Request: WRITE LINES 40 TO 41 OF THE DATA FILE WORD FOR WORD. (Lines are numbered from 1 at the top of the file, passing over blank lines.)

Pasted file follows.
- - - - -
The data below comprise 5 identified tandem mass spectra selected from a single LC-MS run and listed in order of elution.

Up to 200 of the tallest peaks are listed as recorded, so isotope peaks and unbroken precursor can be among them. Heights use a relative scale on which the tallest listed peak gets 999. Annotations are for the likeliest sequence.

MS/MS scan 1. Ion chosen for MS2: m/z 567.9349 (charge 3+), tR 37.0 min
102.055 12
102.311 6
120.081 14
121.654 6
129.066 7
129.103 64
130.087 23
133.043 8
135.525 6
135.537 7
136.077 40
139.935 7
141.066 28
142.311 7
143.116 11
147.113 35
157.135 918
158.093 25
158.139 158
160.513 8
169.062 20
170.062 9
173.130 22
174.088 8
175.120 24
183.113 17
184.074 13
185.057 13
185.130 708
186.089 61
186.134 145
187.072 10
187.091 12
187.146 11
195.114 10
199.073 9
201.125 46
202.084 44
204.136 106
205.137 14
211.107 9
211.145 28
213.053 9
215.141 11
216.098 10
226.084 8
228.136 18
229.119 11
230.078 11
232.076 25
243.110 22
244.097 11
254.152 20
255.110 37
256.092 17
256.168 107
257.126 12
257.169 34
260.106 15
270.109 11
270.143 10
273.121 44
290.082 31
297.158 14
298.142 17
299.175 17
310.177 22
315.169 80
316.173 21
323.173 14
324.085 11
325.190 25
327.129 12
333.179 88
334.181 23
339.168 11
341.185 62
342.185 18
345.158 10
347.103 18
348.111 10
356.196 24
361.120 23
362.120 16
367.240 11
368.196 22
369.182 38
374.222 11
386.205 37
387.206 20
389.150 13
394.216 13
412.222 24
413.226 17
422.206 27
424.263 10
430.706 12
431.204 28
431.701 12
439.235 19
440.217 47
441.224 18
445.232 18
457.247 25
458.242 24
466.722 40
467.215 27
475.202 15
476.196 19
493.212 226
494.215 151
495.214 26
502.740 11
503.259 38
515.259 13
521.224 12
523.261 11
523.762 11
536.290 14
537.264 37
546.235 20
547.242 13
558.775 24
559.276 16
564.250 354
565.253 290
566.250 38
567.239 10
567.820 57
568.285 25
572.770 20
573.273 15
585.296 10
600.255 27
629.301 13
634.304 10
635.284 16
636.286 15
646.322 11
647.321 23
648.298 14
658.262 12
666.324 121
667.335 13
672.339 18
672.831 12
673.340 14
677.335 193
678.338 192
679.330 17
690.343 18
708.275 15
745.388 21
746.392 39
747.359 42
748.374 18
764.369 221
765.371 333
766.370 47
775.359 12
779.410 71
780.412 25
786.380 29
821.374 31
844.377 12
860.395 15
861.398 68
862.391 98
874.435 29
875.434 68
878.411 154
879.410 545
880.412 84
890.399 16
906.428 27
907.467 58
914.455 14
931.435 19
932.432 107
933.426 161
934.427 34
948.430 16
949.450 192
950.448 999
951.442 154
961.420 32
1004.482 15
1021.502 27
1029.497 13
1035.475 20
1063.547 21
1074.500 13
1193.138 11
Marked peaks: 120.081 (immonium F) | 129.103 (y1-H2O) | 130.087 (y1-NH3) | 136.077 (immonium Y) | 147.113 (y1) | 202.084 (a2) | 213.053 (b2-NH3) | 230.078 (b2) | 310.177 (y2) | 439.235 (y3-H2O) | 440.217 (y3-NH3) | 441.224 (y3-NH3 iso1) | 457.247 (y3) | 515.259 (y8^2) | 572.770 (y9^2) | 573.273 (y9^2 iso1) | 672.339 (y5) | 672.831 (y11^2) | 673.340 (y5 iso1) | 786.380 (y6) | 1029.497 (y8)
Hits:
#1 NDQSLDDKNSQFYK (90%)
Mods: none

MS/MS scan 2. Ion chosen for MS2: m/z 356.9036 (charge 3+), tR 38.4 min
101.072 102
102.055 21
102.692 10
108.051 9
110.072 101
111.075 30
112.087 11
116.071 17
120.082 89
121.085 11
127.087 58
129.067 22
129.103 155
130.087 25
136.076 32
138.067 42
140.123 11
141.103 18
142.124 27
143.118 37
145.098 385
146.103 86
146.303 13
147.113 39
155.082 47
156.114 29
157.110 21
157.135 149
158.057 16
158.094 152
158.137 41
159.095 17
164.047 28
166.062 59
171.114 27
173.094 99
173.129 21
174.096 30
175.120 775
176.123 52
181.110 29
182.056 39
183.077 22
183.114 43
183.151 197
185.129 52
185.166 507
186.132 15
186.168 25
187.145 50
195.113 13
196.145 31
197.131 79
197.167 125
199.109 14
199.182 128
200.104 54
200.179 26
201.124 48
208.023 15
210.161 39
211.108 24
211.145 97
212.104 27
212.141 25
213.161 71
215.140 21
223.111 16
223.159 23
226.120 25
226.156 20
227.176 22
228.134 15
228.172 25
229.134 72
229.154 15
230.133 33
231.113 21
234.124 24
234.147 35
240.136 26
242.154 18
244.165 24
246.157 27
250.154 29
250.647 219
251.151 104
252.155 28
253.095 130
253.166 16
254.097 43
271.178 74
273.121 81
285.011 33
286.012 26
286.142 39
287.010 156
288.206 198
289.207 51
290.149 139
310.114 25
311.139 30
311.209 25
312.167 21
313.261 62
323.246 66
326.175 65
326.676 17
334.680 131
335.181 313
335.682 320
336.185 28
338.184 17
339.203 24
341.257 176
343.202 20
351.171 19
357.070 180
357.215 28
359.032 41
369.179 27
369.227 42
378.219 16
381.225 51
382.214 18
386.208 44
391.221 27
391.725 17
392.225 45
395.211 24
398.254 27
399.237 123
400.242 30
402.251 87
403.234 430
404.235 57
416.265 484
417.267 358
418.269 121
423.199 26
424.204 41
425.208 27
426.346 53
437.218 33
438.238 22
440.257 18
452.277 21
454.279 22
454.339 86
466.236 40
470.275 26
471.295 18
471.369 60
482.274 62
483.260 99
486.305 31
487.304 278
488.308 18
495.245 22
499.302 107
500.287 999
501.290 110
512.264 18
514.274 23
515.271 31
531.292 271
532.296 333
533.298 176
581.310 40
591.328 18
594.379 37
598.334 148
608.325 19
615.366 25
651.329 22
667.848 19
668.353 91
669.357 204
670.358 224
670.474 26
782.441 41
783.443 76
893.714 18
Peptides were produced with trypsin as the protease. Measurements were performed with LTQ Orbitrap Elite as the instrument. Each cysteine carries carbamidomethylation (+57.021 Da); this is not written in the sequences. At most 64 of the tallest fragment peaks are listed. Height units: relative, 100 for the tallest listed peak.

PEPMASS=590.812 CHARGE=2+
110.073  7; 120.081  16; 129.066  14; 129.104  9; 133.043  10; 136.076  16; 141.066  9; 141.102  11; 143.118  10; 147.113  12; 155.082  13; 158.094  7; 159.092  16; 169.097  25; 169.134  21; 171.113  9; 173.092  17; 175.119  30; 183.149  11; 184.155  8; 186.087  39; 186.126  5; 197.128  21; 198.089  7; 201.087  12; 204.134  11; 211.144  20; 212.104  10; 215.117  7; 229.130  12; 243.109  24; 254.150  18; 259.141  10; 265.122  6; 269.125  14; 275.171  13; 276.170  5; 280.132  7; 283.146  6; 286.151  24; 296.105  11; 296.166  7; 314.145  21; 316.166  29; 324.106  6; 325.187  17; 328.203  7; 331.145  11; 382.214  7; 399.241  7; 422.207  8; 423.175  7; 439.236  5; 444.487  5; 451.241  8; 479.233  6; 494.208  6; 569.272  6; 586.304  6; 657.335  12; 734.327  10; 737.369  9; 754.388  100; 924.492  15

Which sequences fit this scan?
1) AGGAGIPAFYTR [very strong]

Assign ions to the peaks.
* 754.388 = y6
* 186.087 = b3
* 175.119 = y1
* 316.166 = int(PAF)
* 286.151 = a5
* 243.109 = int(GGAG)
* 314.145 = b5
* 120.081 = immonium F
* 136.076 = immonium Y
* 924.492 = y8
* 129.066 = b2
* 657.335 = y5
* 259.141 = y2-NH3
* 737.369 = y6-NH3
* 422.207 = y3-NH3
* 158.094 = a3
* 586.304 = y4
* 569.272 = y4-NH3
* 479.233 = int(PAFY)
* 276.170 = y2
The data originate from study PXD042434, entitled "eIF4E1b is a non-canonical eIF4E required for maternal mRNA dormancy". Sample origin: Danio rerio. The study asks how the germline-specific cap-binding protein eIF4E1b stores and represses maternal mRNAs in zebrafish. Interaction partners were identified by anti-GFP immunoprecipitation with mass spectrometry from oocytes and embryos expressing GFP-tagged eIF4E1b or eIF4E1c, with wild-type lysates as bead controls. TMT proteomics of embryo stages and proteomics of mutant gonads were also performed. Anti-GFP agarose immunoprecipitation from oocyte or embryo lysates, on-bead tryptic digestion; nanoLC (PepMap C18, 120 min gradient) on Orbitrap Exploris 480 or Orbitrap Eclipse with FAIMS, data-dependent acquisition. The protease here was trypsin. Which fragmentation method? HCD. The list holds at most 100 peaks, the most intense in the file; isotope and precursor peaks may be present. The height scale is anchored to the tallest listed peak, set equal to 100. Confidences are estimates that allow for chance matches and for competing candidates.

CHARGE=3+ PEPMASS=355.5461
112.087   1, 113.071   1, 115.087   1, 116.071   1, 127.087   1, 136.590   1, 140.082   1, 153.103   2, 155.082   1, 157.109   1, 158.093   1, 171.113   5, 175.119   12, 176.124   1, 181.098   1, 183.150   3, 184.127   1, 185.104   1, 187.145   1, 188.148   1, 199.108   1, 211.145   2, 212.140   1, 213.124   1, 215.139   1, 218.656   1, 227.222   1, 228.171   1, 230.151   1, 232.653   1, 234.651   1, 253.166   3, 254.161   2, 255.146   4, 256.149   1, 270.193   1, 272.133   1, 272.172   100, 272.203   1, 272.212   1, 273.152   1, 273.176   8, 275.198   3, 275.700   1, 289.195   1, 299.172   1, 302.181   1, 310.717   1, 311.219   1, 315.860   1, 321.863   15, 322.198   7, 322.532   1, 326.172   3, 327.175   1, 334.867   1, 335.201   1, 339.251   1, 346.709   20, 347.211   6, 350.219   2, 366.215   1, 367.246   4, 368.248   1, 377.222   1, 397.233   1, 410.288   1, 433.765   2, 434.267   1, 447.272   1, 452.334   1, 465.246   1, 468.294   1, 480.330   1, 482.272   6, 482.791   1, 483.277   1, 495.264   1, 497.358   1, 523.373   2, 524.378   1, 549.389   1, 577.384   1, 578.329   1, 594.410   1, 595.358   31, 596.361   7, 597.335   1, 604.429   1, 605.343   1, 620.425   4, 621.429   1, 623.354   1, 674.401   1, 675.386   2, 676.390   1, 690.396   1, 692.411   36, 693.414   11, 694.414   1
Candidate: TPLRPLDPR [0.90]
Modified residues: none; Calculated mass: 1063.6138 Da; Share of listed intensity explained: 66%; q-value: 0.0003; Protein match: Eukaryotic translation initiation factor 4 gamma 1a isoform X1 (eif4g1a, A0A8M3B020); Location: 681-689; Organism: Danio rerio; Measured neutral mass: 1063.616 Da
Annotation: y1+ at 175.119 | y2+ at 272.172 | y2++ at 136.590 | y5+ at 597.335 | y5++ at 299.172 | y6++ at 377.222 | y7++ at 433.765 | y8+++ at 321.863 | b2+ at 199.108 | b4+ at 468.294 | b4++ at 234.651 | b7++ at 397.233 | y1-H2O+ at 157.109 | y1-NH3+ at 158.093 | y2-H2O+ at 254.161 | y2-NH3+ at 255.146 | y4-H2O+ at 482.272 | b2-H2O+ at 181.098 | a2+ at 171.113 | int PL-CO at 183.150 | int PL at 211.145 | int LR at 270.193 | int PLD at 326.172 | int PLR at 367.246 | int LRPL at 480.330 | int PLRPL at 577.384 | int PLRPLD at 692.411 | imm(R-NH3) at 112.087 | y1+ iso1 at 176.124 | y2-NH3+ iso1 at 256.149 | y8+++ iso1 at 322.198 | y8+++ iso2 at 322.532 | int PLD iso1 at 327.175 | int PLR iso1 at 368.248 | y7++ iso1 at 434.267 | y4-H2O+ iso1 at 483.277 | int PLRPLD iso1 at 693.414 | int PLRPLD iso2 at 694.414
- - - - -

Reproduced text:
201.125 46
202.084 44